Only Facebook has the data that can exactly reveal how fake news, hoaxes and misinformation spread, how much there is of it, who creates and who reads it, and how much influence it may have. Unfortunately, Facebook exercises complete control over access to this data by independent researchers. It’s as if tobacco companies controlled access to all medical and hospital records.

Now, more than ever, we must apply our critical thinking skills. When you read a news story, ask whether the source is credible. If anything about the story seems doubtful, verify it using a reliable source like Snopes. Check to see that the story is even current: lots of misleading “news” articles are based on events that happened months or even years ago, and are being reported out of context.

Perhaps technical communicators, as a commenter suggested on my recent blog post, can set an example, using our skills at uncovering facts and thinking critically.

Truth isn’t a piece of clay that can be molded into whatever people want other people to see.

Truth, as the Bible says, will make us free. The converse is true as well: distorting truth, or trampling it, will enslave us.

Truth is worth fighting for.

18 thoughts on “The gaslighting of America

  1. stevefjongSteven Jong

    Larry, I share your frustration. Things got so bad on Facebook that I saw a post from a friend of mine passing along something false refuted (by Snopes) IN THE NEXT POST. Mark Zuckerberg is indeed talking out of both sides of his mouth, because his own ad sales team went to political campaigns and said Facebook can influence elections.

    Pew Research found that almost half of US adults get their news from Facebook (, and see what I did just there?). Whether they think so or not, Facebook is a news outlet, and it’s high time that they developed editorial and advertising standards.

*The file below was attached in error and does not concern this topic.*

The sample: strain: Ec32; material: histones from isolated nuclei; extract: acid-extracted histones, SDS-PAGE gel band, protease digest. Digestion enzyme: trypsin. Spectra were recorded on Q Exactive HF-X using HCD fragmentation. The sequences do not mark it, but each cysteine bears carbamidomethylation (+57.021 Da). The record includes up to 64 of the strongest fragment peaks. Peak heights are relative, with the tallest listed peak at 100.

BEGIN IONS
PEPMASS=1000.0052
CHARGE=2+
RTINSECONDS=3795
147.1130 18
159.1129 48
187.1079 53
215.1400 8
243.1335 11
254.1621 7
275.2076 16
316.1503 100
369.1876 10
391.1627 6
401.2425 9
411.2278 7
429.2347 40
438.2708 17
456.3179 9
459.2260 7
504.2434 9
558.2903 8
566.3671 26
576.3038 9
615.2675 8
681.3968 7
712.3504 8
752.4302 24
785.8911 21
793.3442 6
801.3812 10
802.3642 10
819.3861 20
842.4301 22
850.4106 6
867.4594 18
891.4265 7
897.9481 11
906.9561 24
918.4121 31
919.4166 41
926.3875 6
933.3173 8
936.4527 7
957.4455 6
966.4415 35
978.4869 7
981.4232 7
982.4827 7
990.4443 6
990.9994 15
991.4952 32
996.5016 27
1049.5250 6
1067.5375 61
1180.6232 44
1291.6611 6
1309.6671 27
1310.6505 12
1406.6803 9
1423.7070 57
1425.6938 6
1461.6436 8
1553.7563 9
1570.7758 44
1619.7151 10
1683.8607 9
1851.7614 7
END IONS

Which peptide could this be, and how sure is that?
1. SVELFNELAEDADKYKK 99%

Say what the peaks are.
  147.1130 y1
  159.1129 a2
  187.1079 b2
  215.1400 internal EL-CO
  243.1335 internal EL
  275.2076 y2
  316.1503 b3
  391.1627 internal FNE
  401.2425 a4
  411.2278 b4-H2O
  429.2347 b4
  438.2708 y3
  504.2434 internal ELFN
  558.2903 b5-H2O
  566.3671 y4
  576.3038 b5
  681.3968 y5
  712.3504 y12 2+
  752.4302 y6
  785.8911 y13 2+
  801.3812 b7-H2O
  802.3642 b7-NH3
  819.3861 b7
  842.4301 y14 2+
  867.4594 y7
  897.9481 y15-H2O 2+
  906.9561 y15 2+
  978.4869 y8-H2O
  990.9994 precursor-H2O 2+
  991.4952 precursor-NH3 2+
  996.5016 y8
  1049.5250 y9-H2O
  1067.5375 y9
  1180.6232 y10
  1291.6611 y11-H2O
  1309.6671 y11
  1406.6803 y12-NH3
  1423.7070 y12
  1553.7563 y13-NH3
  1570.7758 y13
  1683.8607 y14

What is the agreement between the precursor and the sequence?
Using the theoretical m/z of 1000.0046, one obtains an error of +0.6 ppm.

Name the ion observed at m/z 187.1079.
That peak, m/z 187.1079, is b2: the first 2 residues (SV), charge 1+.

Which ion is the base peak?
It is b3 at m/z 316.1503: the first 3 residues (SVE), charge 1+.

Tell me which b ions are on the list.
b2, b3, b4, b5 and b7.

Another underlying problem, shared by both Facebook and Google, is the targeted feed. When you tell Facebook you want to see either more or less of something, you change what you see (excuse me, your “news feed”) going forward. Likewise, when Google discerns a pattern in your searches, it gives you more like you’ve searched for in the past. If you search Google for “Mexico” and click on travel links, those results are moved up, while clicking on “drug cartel” links promotes those results instead. Eventually, whether you believe Mexico is a great place to vacation or a crime-ridden hellhole, you will be able to “prove it” using Google.

    Grooming your results is a choice on Facebook, but automatic in Google; but on either platform, AI is waiting to gently usher you into a truth bubble. No wonder we have a partisan divide! But I’d like to think truth is a nonpartisan issue.

    1. Larry Kunz Post author

      Thanks, Steve. Yes, truth is nonpartisan. Thanks for a succinct, real-world description of how Facebook and Google push us into “truth bubbles.” And thanks for the link to the Pew article: this is an issue that all social-media platforms need to address — but Facebook especially because so many people use it to get news.

  2. Mark Baker